The newspaper headline confirmed what everyone already suspected. Philadelphia’s “Boom in Building” of 1889 had more structures going up than during any other year in the entire history of the city. On the streets, that translated into the city pushing noisily in every possible direction. On the books, that meant 70 new factories, 65 additional shops and foundries, 65 stores, 30 warehouses, five freight stations, three market houses, and as many hospitals. The spires of 18 new churches reached heavenward between the factories, punctuating more than eleven miles of new brick rowhouses. In North Philadelphia alone, just west of Broad Street, more than 1,800 homes extended the city’s grid monotonously to the north. Five hundred eighty new houses pushed the city to the south. And in West Philadelphia, developers obtained building permits for no less than 1,500 additional houses.
Everyone expected 1890 to be an “even more prosperous” year. After all, open land in the vicinity of 29th and Susquehanna that had been selling for $1,000 per acre. Now it fetched up to $30,000. “Everything points to success” claimed an optimistic developer, “if we build 10,000 houses a year we are only supplying the demand of our growing population.”
Thing is, the city’s own role in the phenomenal growth of 1889 was seriously stunted. Only one fire station and three patrol houses were built that year. Politicians scrambled to close the gap. Dancing in their heads were visions of something new, not the same old kinds of firehouses and police stations, those had been outgrown in so many ways. Here was the chance to fix the problem while crafting a newer image for the expanding metropolis. And who could disagree with more and better services based in newer, more and better facilities?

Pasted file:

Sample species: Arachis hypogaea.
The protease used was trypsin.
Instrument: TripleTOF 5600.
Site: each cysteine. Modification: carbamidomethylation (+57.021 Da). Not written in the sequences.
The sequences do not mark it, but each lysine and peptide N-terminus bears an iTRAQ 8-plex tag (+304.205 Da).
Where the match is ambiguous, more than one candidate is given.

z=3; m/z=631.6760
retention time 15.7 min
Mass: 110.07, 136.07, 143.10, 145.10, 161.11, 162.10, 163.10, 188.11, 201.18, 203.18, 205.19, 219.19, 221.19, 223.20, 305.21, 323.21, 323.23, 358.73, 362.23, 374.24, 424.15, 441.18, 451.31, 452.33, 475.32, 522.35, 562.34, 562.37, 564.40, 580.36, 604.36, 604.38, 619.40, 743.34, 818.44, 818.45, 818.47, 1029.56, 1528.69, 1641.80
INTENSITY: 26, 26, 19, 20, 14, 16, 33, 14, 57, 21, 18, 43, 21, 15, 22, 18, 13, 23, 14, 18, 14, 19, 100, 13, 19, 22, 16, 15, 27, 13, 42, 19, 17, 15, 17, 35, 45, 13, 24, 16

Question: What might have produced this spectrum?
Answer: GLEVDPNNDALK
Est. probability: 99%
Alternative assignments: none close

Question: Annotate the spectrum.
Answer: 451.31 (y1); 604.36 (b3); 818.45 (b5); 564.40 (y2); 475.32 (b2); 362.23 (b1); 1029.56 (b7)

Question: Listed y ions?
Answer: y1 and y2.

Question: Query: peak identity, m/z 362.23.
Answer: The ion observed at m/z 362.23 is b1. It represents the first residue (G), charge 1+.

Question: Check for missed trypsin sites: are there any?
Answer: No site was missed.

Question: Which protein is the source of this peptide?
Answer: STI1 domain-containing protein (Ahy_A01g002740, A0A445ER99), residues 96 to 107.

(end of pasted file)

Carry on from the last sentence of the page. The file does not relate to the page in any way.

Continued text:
In May of 1890 the first one opened. “A Model Station House, the first combination fire engine house, police station and patrol house in the country,” proclaimed officials gathered at 20th and Long Lane (now Point Breeze Avenue). Mayor Edwin Fitler addressed the crowd at the ribbon cutting as Councilman Edwin S. Stuart stood proudly by. Director of the Department of Public Safety William S. Stokley praised the new, “elegant” 3-story, “Roman” design as “the ideal station house of the city” regretting only that “it was not in a more central position, as nobody but people from the Neck” might see it for inspiration. Officials believed this building, which cost the hefty sum of $58,000, was nothing less than “the finest station house in the country.”
The election of Edwin S. Stuart to the mayor’s office in 1891 allowed him to extend his construction campaign citywide. As the Bureau of City Property looked ahead, they allocated more than half of their next annual budget for “new stations and new engine houses” specifically earmarking $25,000 for a new station house at Twentieth and Berks Streets. Many more were on the way.
To carry out Stuart’s vision in style, he brought in architect James H. Windrim as Director of Public Works. But Windrim had too much work from other clients and turned his partner and son, John T. Windrim, loose on the fresh streets of the city. Over the next several years, the younger Windrim expanded the city’s footprint in a string of gem-like fire stations. By 1913 the list had grown quite long.
More than a century later, a few remain in various stages of threat and preservation. Others have been lost to time. Below, Windrim’s extant buildings are presented in bold; each is linked to contemporary street views. Two of the major causalities in North Philadelphia, Engine Companies # 2 and #45, are illustrated with the only things that remain: rare archival images from the City Archives.
1892 – Engine Company #42, Front and Westmoreland Streets.
1893 – Engine Company #2, Berks and Warnock Streets.
1894 – Engine Company #43, 21st Street near Market Street.
1894 – Engine Company # 45, 26th and York Streets.
1894 – Engine Company #46, Reed and Water Streets.
1894 – Engine Company #37, West Highland Avenue and Shawnee Street (Chestnut Hill)
1895 – Engine Company # 16, Belmont Avenue near Wyalusing Avenue (Mill Creek)
1895 – Engine Company #29 , 1225 North 4th Street near West Girard Avenue.
[Sources in the Philadelphia Inquirer include: “The Boom in Building. More Structures Erected in 1889 than during Any Previous Year,” November 9, 1889; “A Model Station House. Opening of the New Seventeenth District Fire, Police and Patrol Station,” May 13, 1890; “A New Style of Station Houses.” (Front and Westmoreland), September 29, 1892; “A New Police and Fire Station,” (Chestnut Hill), October 4, 1894; “A New Engine House. Fourth Street above Girard Avenue, February 28, 1895; “New Fire Station. It Will be Opened for Use in a Few Days,” March 7, 1895; “New Fire House: West Philadelphia Boys Will Occupy It To-Morrow,” June 21, 1896.]